God will use anybody and anything to bless us. We could easily miss a blessing if we turn up our noses at someone who has peculiar habits or dresses funny, but, unbeknownst to us, it is a person who has a big heart and wants to bless us. What is strange looking to us could even be a God-sent angel. Elijah would have starved to death if God had not warned him in advance about how the food would be delivered.

As children of God, when we find ourselves in a survival mode, we must acknowledge what has happened and then, what it will take to survive the situation–just like the Robin did. It is no telling how long she had been searching for food that she could call a meal. Her faith was backed by determination which was driven by her situation. She had faith that God would provide for her and her family, and she was determined to find the blessing of food; her situation demanded that she put forth the effort. She left her family and went foraging for food that day, believing that God would provide food for her. All she had to do was to get out and find it.

Elijah, on the other hand, also had faith and trust in God that He would keep His promise of providing food. In this situation, Elijah was in hiding for his life and he could not go out looking for food. He was in no position to be particular about how God would feed him.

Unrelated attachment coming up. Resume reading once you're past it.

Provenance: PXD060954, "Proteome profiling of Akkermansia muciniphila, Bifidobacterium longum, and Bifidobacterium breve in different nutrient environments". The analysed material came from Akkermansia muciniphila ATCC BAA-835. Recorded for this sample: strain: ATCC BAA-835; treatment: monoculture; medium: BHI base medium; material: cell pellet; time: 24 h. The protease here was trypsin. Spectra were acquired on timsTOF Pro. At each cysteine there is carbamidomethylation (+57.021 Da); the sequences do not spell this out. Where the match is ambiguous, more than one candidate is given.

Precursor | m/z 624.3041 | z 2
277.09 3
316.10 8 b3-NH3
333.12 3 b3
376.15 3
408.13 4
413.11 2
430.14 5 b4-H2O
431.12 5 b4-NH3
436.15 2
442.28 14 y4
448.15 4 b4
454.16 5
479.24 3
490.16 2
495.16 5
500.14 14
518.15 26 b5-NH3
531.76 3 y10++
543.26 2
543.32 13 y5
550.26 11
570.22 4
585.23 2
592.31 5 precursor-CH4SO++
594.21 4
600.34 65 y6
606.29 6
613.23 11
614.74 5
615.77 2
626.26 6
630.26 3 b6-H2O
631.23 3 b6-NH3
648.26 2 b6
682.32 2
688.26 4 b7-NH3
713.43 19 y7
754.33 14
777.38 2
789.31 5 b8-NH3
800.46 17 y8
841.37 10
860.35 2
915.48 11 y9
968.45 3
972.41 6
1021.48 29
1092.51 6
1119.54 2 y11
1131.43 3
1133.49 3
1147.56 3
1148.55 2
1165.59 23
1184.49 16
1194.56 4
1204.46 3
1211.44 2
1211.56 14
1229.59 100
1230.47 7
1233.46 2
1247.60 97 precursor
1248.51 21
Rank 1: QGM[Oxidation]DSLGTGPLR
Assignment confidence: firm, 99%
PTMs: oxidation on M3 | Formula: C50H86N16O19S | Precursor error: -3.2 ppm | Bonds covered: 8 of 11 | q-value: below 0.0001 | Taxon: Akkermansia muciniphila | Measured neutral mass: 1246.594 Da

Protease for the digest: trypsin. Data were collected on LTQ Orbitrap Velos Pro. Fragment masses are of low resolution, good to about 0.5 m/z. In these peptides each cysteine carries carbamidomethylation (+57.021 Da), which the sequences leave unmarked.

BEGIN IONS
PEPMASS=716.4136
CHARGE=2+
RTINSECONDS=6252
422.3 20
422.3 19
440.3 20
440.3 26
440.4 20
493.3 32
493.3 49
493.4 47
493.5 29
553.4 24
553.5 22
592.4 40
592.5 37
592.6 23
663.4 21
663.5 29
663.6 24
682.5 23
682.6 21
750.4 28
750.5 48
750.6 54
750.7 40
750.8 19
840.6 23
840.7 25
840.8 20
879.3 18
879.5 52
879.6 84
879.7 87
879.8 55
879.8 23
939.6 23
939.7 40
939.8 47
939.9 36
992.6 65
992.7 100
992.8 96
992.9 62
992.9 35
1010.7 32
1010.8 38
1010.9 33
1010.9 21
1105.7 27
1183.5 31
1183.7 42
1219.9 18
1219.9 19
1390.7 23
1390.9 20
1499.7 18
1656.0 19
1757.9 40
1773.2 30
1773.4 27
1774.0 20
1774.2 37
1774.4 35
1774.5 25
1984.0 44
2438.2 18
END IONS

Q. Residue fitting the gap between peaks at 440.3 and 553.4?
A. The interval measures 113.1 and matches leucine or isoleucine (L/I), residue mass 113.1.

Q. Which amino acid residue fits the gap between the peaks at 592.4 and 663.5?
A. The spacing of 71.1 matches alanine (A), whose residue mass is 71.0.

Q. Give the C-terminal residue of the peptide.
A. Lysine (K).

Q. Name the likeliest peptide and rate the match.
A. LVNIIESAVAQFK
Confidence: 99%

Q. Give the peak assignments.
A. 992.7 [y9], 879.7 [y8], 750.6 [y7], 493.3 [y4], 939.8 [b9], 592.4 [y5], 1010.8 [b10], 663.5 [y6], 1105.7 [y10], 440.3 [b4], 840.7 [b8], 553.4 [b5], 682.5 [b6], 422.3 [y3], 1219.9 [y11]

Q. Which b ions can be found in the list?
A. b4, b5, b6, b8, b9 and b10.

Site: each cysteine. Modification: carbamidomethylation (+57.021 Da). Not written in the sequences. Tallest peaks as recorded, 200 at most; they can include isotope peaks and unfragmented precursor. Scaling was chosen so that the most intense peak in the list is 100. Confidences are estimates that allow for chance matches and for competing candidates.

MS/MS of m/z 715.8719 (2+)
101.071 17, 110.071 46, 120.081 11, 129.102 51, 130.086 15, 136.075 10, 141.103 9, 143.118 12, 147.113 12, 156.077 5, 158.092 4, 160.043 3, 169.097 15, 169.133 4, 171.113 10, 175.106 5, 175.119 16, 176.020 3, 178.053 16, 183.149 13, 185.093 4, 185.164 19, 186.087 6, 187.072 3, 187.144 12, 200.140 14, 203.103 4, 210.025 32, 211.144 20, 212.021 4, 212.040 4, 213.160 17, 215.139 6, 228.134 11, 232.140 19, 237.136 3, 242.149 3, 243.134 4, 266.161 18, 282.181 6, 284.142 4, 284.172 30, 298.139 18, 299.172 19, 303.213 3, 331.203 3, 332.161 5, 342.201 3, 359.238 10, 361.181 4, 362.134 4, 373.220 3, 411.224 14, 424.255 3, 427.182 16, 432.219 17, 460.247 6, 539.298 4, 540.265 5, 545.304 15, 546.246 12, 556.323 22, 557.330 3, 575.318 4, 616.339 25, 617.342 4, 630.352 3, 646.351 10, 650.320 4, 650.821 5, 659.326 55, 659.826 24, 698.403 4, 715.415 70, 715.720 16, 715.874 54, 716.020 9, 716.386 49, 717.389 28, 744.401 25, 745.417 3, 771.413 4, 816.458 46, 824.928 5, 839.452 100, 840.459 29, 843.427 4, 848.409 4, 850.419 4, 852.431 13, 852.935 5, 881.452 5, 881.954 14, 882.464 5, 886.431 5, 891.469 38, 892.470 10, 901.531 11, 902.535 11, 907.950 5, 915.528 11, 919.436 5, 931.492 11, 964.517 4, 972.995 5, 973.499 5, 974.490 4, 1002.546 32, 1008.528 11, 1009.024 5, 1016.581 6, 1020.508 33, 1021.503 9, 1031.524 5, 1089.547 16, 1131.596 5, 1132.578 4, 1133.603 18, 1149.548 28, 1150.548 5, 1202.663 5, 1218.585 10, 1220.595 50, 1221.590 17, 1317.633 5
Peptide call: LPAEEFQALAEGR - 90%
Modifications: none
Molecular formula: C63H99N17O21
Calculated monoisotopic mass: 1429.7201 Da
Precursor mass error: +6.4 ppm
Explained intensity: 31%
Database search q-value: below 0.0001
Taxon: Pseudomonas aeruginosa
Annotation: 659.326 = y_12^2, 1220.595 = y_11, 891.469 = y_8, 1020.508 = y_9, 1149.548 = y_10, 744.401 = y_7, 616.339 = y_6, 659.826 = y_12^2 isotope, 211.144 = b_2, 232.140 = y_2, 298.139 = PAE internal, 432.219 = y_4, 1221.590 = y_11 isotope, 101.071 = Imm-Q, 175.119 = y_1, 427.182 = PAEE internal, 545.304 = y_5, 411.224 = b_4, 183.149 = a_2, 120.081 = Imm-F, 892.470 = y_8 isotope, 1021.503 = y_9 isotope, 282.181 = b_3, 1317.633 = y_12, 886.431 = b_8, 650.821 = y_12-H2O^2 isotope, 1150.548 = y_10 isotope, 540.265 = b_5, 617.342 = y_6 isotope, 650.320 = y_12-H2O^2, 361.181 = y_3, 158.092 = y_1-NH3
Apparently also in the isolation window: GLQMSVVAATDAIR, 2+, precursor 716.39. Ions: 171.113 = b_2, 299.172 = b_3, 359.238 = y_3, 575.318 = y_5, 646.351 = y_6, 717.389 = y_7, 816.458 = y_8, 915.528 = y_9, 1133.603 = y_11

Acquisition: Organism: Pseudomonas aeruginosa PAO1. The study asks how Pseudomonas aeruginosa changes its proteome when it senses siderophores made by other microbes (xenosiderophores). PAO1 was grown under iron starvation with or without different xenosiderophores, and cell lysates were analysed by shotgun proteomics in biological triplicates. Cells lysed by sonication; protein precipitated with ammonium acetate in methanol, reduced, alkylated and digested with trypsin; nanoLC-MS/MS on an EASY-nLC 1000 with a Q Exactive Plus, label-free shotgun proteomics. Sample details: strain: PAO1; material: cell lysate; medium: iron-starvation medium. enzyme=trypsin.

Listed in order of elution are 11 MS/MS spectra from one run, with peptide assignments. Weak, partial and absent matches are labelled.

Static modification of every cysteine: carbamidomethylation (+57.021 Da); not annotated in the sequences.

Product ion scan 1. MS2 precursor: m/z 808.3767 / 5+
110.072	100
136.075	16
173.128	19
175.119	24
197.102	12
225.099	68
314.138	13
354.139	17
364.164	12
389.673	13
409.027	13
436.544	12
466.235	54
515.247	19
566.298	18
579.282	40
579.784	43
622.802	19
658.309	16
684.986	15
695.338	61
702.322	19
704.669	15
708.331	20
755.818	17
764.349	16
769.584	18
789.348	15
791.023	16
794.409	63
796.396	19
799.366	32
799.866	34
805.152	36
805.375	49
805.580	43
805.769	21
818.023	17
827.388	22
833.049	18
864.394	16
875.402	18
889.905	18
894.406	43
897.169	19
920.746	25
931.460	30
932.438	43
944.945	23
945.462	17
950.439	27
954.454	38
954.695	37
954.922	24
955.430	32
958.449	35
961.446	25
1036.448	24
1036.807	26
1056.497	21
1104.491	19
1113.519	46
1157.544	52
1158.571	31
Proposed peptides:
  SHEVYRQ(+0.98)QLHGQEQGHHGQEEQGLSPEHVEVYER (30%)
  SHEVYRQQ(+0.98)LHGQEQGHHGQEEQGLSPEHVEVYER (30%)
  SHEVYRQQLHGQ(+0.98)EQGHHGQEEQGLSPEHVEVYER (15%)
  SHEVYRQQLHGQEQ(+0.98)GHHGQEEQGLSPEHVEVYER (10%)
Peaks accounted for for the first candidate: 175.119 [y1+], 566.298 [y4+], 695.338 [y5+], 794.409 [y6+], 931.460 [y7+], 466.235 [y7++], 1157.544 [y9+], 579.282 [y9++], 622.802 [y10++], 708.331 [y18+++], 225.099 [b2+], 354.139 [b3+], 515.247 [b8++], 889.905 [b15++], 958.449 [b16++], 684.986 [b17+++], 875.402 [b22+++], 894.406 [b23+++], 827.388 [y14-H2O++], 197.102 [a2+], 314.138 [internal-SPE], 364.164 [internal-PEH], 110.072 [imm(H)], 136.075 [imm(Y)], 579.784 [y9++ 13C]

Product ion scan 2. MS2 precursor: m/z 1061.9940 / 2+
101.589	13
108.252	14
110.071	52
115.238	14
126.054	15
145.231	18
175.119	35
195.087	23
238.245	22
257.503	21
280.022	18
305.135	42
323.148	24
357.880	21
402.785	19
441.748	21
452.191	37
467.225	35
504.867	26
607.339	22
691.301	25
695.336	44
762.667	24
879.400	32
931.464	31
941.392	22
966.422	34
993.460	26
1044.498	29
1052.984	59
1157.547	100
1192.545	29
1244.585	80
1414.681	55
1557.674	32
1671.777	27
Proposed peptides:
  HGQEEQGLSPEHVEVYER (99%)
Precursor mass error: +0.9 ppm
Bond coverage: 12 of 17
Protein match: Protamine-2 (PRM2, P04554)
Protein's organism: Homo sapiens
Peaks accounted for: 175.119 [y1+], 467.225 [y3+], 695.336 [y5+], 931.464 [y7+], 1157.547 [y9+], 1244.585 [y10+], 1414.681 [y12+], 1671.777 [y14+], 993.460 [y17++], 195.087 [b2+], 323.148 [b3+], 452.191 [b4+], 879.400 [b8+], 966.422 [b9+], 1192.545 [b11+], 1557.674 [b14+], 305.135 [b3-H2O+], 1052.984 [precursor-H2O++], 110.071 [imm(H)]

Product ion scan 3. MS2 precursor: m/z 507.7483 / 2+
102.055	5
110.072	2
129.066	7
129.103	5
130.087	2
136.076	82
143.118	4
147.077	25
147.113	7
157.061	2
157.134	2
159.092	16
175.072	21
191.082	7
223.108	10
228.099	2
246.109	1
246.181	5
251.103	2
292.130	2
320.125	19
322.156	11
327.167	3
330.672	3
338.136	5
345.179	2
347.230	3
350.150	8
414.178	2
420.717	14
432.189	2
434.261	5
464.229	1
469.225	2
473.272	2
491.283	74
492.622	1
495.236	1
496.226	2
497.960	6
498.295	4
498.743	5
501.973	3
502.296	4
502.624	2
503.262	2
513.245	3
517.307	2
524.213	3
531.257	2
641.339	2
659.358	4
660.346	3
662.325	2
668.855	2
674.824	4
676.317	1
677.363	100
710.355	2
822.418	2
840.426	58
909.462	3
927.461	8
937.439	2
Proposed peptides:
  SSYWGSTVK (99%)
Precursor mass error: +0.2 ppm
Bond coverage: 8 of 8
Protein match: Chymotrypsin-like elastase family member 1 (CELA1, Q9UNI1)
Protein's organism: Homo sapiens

God gave us choice. Survival mode does not mean giving up; and giving up is not an option if we love God. It means looking for the way out of the situation that the Lord approved for us to take. After all, He allowed the discomfort in our lives to happen in the first place–for His purpose down the road.

We can choose to invest our time in exploring all kinds of options; those that are available and those that we can create; or we can choose to consult with relatives and friends who do not know how to help us and have no suggestions to offer because they are in the same boat. We can become lazy and sit around watching TV waiting for something to happen–expecting something for nothing. Survival mode is a serious mode and requires all the thoughtful consideration one can muster up. We do not want to admit it, but this is another way that God wants to get our undivided attention.

If Robin had stayed at home instead of going out to search for opportunity she would have starved. She had no time to waste in unproductive socializing. She did not wait to ask advice from other robins nor did she go begging them. She knew what she needed and she took flight to get it.

This type survival can be a test that God might put before us that will demand we seek out opportunities to explore, come up with a plan, and nurture it into action. We should be willing to do whatever morally sound thing it takes to make it work; even spend as many hours per day as humanly possible to give the plan a chance to work.

God is the provider for all of His creation, and He is always on time. Sometimes it may seem that He comes at the eleventh hour and fifty-ninth second, but He comes! He wants us to trust Him to take care of our needs during tough times, in the same way that He does for the wild birds, animals, and fish that trust Him. On the other hand, if we don’t get the answer we’re expecting to get, just know that it is not what He wants for us and that we may not be in the right lane to receive His blessing.

The snapshots of how God cares for us is something to always remember.

Seeing more clearly,

wbfreelance

willettebelieves.blog

 

 

Author: wbfreelance

Retired Senior Citizen, African American, Christian, Bachelor's Degree in Theology, writer of non-fiction, can knit and crochet, work picture puzzles for display, and basic earring-making.